Through a forensic and addictive process of discovery, John Wardle Architects has painstakingly added to and restored this cliffside cottage on Bruny Island with “humble deference” to its history and the world-wanderer who called it home.
There’s something very special about looking out to sea. An open horizon, wild clouds, the feel of the wind, a view of ships passing by, thoughts of a voyage to or a voyage from. This must have been what drove Captain James Kelly to site his timber cottage on Bruny Island in Tasmania at the edge of a cliff overlooking the ocean in the 1830s. He’d been a whaler and had a tough mariner’s life – part of a profession that was as global and ruthless as the tentacles of empire, possibly more so. Looking east across the long deep bay that leads into Hobart, across to Betsey Island and to Cape Raoul, where distant swells break in flashes of white against the cliffs, the panorama still feels as sublime as those distant settlers must have regarded it. And yet to either side of the house, north and south, are two little sandy bays, picturesque and gentle. This blessed ancient landscape on North Bruny – Bruny Island’s northern landmass – is owned by John and Susan Wardle. The site has, for the last fifteen years, been remediated, great swathes of native bush replanted and protected, and its farming slopes repaired. In 2011, Wardle designed the now justly famous Shearer’s Quarters for the site. Set away from the original house, its long linear form was and still is a strong counterpoint – a most elegant shed – and a suggestive echo of the inevitable rural encampment of buildings and structures that define an Australian farm. It was always meant to be a temporary home, a secondary building, while the Wardles added to and restored Captain Kelly’s Cottage, which, as history now tells us, was also intended to be given as a wedding present to Kelly’s daughter and son-in-law.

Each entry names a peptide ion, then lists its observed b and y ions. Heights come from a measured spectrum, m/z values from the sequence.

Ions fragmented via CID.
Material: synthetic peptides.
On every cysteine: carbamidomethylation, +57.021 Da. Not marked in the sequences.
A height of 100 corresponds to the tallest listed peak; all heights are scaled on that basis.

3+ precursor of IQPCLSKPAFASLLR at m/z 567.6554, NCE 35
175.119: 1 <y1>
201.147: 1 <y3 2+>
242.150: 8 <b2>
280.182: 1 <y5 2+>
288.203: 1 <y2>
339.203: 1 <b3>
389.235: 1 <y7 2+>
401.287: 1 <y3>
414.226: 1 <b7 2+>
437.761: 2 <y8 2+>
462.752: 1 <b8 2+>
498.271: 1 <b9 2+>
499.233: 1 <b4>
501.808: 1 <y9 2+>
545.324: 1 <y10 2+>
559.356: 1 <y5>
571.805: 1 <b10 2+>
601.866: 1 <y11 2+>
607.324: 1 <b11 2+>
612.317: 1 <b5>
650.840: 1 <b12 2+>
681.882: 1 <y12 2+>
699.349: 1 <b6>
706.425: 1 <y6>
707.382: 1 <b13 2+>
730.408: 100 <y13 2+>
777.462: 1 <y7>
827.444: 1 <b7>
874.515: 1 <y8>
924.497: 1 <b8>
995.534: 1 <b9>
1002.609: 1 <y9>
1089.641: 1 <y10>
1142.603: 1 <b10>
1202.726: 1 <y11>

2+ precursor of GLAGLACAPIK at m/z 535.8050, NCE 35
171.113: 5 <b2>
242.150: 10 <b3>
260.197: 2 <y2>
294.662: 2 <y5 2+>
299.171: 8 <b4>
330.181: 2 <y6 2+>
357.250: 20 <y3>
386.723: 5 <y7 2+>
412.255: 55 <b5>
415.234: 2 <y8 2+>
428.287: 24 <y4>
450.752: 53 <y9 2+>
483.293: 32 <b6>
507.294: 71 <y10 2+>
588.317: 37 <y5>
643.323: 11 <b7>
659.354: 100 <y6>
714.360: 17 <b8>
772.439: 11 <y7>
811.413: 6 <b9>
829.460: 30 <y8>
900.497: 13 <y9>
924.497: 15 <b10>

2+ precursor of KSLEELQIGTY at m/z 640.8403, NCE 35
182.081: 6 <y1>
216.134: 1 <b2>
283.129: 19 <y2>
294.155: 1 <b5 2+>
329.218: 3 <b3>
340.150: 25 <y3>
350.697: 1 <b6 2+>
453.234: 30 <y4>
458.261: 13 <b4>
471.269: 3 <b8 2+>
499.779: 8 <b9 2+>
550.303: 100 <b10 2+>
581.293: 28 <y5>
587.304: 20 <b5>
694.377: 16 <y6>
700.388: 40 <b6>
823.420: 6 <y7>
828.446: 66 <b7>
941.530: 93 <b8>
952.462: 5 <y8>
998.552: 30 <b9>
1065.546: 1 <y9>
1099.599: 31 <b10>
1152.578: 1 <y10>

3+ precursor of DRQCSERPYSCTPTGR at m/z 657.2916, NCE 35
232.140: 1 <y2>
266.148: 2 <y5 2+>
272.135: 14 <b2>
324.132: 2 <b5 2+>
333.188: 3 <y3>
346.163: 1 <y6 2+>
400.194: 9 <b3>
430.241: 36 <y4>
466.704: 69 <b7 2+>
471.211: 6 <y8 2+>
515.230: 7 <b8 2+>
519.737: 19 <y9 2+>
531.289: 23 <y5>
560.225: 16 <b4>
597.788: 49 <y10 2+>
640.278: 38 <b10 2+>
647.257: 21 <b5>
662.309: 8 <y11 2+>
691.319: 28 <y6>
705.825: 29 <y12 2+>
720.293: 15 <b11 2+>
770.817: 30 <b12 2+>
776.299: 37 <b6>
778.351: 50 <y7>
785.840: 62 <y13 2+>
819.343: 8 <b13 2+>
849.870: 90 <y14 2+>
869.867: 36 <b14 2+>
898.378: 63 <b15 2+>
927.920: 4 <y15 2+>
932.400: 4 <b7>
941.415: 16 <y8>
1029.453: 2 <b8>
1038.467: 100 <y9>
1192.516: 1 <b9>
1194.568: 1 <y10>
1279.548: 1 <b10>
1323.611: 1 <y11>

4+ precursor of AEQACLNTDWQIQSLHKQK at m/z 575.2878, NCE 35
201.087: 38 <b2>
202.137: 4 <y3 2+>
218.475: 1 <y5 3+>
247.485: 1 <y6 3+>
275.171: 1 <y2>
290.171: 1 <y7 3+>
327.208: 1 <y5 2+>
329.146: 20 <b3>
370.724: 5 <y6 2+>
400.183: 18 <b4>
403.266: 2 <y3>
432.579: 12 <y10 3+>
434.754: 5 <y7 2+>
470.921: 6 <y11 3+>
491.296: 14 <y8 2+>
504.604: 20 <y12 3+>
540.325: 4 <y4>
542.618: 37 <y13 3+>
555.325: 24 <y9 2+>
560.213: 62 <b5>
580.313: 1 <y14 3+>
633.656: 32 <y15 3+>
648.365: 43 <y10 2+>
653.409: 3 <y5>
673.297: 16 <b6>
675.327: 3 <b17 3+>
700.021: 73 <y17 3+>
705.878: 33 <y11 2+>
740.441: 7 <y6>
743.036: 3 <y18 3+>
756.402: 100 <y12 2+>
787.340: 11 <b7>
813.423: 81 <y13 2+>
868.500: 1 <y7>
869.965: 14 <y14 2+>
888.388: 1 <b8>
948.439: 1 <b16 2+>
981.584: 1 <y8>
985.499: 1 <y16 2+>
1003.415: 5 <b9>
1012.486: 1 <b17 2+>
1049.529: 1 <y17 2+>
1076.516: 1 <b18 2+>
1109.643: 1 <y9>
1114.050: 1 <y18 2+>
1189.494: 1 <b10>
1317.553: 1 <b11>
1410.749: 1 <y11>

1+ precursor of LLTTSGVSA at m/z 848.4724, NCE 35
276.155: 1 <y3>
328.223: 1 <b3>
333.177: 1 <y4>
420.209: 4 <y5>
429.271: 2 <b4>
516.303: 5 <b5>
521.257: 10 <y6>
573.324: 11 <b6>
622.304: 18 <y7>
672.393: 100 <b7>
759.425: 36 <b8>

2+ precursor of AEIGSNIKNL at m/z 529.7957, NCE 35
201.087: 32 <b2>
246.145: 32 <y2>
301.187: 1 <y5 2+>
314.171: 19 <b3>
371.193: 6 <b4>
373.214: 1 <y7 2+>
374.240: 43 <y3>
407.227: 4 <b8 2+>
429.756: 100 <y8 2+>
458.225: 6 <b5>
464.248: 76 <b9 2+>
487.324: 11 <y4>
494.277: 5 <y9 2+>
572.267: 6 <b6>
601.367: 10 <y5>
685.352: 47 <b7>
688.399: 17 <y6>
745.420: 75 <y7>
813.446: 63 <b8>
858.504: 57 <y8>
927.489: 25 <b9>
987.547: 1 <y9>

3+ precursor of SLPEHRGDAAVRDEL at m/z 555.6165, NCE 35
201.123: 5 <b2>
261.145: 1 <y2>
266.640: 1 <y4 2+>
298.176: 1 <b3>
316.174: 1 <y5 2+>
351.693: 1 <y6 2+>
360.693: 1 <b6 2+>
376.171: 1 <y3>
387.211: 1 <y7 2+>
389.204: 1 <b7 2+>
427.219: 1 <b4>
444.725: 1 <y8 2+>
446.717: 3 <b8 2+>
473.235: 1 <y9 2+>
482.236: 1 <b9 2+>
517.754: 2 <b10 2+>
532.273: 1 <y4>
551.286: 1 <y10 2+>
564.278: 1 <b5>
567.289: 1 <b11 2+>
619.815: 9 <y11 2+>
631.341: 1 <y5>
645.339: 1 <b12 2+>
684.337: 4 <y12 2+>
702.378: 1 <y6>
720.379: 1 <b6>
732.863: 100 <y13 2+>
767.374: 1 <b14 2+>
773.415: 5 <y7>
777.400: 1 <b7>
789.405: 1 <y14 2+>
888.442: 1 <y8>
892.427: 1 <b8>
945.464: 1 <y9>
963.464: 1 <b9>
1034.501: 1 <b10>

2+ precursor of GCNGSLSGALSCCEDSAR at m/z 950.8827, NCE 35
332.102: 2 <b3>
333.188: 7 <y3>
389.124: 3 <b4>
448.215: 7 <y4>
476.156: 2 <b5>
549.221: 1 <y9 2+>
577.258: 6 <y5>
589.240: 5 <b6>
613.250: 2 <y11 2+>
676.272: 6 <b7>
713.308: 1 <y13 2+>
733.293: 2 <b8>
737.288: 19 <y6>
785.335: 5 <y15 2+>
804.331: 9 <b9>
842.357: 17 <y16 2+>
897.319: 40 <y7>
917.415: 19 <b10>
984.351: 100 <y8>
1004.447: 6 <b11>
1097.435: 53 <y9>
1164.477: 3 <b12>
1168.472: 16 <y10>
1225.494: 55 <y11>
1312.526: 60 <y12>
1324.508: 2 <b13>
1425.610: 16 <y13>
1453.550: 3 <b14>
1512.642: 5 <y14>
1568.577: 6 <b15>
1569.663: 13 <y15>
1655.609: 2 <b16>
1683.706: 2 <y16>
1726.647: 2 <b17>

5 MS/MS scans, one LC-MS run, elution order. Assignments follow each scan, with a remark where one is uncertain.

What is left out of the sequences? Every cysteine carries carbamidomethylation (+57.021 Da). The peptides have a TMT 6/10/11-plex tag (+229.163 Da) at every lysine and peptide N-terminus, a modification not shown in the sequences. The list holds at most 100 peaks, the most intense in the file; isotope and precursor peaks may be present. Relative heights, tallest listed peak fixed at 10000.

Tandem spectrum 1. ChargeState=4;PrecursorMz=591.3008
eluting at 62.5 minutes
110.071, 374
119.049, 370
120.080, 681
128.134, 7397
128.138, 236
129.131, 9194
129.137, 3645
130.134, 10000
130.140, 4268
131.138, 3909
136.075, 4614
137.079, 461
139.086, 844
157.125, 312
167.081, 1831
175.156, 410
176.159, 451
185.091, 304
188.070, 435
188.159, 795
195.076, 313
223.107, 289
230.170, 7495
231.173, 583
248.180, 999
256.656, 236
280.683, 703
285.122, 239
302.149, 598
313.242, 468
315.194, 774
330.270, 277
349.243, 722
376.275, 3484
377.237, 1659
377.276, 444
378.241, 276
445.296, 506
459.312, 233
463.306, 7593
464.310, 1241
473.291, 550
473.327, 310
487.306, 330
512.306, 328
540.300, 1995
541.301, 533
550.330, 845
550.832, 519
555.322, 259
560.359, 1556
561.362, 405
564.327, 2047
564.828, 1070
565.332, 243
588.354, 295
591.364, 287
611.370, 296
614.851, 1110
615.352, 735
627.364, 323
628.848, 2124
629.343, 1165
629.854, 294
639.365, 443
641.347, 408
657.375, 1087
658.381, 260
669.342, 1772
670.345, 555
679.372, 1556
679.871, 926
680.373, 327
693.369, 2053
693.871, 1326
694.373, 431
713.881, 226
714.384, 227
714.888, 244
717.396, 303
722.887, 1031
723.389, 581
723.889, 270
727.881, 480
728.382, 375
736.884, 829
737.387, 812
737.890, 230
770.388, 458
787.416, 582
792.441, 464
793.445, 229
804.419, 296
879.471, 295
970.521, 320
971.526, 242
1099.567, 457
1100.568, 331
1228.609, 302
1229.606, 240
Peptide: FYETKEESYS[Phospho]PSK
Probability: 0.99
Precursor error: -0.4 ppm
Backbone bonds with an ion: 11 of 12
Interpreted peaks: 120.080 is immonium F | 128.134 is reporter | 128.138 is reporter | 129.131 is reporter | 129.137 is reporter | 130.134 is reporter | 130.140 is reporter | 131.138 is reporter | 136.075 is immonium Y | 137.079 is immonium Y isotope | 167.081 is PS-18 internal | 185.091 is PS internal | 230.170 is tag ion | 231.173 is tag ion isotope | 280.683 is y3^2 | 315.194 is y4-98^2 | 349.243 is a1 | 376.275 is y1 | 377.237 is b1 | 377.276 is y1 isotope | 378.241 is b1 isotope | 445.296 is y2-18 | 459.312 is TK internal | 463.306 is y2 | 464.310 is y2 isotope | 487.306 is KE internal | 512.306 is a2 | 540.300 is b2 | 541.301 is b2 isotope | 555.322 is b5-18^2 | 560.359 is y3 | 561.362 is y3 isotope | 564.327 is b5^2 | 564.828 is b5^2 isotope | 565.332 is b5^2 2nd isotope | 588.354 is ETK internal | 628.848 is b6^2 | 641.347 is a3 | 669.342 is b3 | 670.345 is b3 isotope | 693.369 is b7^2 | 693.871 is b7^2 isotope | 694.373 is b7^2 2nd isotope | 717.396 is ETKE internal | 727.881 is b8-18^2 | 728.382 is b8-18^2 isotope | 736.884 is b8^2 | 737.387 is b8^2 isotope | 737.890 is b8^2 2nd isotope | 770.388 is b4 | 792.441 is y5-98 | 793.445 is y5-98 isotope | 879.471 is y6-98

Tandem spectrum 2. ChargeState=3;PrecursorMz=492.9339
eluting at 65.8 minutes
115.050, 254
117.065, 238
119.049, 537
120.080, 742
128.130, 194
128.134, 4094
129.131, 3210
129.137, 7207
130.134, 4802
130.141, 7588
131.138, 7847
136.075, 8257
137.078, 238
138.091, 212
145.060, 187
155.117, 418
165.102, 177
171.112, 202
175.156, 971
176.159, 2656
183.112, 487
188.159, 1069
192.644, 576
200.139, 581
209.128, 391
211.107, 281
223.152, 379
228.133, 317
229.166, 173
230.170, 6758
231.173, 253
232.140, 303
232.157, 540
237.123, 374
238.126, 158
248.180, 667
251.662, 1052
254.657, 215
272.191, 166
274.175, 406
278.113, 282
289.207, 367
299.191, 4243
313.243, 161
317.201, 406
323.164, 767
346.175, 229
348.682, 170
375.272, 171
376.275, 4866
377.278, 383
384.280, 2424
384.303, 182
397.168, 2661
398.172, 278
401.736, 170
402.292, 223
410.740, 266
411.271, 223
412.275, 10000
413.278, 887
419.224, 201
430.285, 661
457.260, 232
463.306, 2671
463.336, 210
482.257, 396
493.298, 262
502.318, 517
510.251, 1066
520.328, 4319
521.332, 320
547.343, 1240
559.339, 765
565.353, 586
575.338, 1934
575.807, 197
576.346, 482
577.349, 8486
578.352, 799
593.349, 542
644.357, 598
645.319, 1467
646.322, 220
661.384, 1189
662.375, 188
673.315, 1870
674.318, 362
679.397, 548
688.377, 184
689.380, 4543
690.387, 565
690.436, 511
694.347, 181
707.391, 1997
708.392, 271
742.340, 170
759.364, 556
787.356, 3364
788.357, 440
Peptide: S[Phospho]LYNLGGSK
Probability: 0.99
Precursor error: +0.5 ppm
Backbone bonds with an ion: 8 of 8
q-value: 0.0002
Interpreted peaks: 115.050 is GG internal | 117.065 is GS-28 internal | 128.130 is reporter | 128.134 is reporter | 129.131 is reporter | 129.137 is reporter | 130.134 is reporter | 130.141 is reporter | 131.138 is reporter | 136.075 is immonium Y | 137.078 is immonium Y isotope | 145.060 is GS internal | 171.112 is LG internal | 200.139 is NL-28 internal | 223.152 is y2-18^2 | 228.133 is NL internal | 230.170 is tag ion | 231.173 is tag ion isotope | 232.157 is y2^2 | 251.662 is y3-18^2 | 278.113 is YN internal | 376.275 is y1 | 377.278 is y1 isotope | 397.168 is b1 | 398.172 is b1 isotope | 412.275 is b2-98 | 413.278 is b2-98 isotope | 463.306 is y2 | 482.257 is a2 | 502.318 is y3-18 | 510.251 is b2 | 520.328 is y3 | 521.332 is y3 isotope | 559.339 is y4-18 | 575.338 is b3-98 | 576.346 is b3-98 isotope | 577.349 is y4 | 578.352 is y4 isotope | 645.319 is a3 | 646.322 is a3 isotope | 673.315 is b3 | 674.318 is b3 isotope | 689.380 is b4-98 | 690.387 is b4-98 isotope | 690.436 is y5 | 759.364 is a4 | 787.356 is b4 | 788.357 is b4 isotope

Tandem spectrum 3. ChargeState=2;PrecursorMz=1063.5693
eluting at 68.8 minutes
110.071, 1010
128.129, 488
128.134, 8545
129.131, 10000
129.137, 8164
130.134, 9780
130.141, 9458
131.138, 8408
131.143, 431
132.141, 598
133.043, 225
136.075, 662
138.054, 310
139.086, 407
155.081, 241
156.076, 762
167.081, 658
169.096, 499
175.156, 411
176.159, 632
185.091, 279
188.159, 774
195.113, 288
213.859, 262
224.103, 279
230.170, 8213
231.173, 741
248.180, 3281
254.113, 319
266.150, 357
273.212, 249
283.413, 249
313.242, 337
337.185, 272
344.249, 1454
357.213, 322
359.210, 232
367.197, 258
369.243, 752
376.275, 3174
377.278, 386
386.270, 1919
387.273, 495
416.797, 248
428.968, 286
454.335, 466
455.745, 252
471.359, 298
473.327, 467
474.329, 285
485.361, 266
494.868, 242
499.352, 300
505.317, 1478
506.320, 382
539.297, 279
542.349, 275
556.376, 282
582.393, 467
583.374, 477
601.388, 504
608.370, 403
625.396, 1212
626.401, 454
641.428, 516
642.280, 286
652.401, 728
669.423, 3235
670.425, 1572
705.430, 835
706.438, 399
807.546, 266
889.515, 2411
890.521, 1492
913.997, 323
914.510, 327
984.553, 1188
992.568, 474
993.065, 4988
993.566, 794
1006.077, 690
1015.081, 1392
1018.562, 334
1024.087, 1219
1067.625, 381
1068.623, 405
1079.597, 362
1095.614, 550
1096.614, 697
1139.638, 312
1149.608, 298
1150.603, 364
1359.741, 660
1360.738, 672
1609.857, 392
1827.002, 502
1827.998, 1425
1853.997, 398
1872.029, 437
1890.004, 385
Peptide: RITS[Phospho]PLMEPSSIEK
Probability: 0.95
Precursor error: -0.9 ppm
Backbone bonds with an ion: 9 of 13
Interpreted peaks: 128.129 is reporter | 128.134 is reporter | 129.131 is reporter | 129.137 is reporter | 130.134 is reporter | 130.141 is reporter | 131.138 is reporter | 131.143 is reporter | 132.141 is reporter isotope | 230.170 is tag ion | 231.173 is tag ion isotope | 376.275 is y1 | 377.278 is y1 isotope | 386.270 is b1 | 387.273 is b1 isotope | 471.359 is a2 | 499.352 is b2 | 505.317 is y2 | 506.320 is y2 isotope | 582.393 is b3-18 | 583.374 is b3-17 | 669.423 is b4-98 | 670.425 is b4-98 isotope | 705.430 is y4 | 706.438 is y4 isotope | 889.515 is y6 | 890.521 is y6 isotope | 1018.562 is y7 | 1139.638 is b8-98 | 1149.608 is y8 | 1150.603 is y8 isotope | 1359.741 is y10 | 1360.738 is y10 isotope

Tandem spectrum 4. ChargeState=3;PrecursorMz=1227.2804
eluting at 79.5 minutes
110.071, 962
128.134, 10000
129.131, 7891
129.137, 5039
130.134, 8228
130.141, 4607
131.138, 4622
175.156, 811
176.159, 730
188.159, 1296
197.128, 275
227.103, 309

When the Wardles acquired the property, the cottage was a mess and almost unrecognizable. Its history was buried. The kitchen building, originally separate from the main gable-roofed cottage, had been crudely joined to it. Additions from the 1970s, glazed-in verandahs, aluminium windows and layer upon layer of sheet material as hopeful insulation meant that this new project would be about stripping things away. It would be a forensic task, quite different from the holistic, object-like purity of Wardle’s first building nearby. Libraries, local histories, land titles, diaries and ships’ logbooks were consulted to piece together fragments of the house’s life. But more significant was the pulling of stuff off the house. The rude palimpsest revealed riches. It was clear that the cottage had probably been built by Kelly’s ship’s carpenters and that there had been many different hands at many different times involved in its construction. There was evidence of mortice and tenon joints in the timber frame, pit-sawn local timbers and hand-adzed posts, hand-beaten iron nails, unusual walls of nogged brickwork, some degree of prefabrication, bricks which had been made on site with convict thumb prints to prove it, windows and locks that came from England, no plaster anywhere but just one tiny section of lathed timber. For Wardle, whose abiding interest in detail and making is consuming, this process of discovery was addictive. It also gave him ideas as to how to add to the house, to make it his own without losing its very peculiar blend of local and global technologie s – and memories.